These past four years
Perhaps she was remembering the years that brought her to this place.
Her Papa moved the family to
Her older brother was quite the fiddle player and she looked forward to Saturday nights when his little dance band would be invited to a local grange hall or school.
After several years of barely surviving, the family moved to the west side of the
A lovely young single woman was exactly what was required for a one-room schoolhouse in the small farming community of
However, she and her handsome beau snuck away the day after school was out and drove hours away to
About this time, Clarence accepted an offer to join the growing work crew hired to build the Grand Coulee Dam on the
Camp started out with a fire and a pot of beans that stewed the entire outing. Beans and biscuits for breakfast. Beans, fresh bread and potatoes for lunch. Beans, fresh trout, and a vegetable packed neatly in one of her boxes for dinner. She would take the kids into the hillside and pick wild strawberries that she served miraculously with whip cream after the other tins were cleaned up. They didn't know how she did it.
She returned to teaching when the kids grew older. After losing her dear Clarence in 1965 she felt there was nothing left for her in
Her loved ones all own a hand-made
The great grandchildren only know her as a small and fragile woman with soft hands that stroked their heads with a glance of longing.
As we sat in the funeral home several weeks ago to say goodbye to the hubby's step grandmother I watched a little curly haired sprite sneak out of the mourner's room to stand beneath a lovely spray of roses. The little girl stretched up on her tippy toes, first to touch the red bud, then to pull it closer to her nose to take a sniff.
I imagined Ada would be smiling.
Your New Year's Resolutions
1) Get a pet hedgehog
2) Eat less onions
3) Travel to Korea
4) Study cannibal cultures
5) Get in shape with capoeira
Heather Goodman over at L'Chaim mentioned today that she had never seen an Angel.
"I've heard they're pretty scary warriors with the glory of the Lord accompanying them sometimes, which always inspires fear. Either that, or they come to tell you your pregnant. So I'm okay with not seeing them for now."
I giggled over the pregnant part of her statement.
Then I recalled the conversation I had with my sister Sandra earlier this week. This will be her first Christmas without her husband of nearly 44 years. This summer he died in her arms.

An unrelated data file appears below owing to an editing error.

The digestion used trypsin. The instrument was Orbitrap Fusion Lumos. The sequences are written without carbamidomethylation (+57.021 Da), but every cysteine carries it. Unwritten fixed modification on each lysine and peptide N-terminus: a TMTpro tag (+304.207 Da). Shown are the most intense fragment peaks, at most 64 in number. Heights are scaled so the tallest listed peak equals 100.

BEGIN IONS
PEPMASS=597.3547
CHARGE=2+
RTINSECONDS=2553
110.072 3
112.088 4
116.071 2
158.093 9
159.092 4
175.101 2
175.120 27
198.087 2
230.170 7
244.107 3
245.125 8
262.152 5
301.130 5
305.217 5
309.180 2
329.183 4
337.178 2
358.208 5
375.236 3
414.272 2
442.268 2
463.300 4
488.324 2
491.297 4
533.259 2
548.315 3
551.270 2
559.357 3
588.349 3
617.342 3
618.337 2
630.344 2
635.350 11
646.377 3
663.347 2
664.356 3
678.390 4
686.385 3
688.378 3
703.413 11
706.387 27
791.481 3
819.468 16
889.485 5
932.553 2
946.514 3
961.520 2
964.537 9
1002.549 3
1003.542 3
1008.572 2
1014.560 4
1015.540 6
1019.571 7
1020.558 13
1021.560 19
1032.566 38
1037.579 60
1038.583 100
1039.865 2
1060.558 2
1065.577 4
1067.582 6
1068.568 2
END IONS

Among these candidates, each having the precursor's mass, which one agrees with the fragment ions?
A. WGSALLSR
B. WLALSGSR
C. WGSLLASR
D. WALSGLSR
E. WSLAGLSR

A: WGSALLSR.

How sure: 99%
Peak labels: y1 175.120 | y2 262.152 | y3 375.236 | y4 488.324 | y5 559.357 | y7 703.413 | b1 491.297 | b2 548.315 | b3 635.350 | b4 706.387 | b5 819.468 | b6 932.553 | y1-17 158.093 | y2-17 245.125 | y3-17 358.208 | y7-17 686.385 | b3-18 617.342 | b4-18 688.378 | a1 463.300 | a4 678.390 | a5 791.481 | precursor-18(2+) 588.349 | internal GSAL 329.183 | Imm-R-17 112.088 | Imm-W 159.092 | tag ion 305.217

On Thursday, she was in the card aisle of the store looking for the ideal one for her two sons and daughter. Time slipped by quickly as she read the many choices. She wanted a card that conveyed something special to each of them, as she knew they would have an empty place in their heart this holiday season.
Finally! She found the one that had the perfect sentiment. The artistry gave her comfort and the words gave eloquence to the feelings she wished to share.
An agonizing pain pierced her heart when she realized that the card was from "mom and dad."
She stood, holding it close, for a long time, unable to move from the spot, her arms refusing to return the beautiful card to its slot. Her throat became constricted and tears began to tumble over her cheeks.
"Is there something I can do for you?" a soft voice penetrated her despair.
She mentally shook herself and turned to face a stranger, a woman, who was looking at her with question and concern.
'Uh..oh...OH!" Sandra responded, feeling totally exposed and raw. "I can't give this card to my children because . . . . because my husband died and . . . this is the wrong card."
The stranger's face softened with sympathy and love. She reached out and pulled my sister into her arms giving her unspoken permission to weep in the protection of her embrace. She quietly held my sister until her composure returned.
"Thank you for listening to me blubber on," was what my sister said when all was better.
"You are welcome, and I am so sorry for your loss," the stranger answered and said her goodbyes.
During her telling of this event I was feeling angry that I hadn't been there. My sister needed me and a stranger had to do my job.
”You know,” she went on, “a friend suggested that it was like meeting with an Angel.”
My guilt disappeared in an instant.
My sister required an Angel, and I think that is exactly what she got.
Thank heaven for little girls
They grow up in the most delightful way
Those little eyes so helpless and Appealing.
crashin' thru the ceilin'
Thank heaven for little Girls
thank heaven for them alll
no matter where no matter who
what would little boys do?
Thank heaven... thank heaven...
Thank heaven for little girls!
I come from a long line of grandma's who "take in worrying for a living." (A quote from my late mother.) However, this is more.
When Goober was not quite three, I tag teamed with my daughter Jen through a weekend in Intensive Care. I know what it is like to watch a small child's stomach muscles contract in desperate attempt to expand the diaphragm and pull air into the lungs. I remember the plea's of help that came only from her eyes because the rest of her body has relinquished control to allow all energy to focus on one more breath.
Then came the relief I felt when her first little smile begat a sweet request for a drink of water.
Last night my brother Tom called to check on Goober's progress. He shared some memories of his own asthmatic childhood. Our parents would often wrap him in a blanket formed into a tent over steaming hot water. He recalls receiving his first shot of epinephrine sometime in the late 1940's.
After our conversation ended, I thought of the asthmatic children in the past with lives cut short and of children in the present who have poor or no access to medical care in third world countries.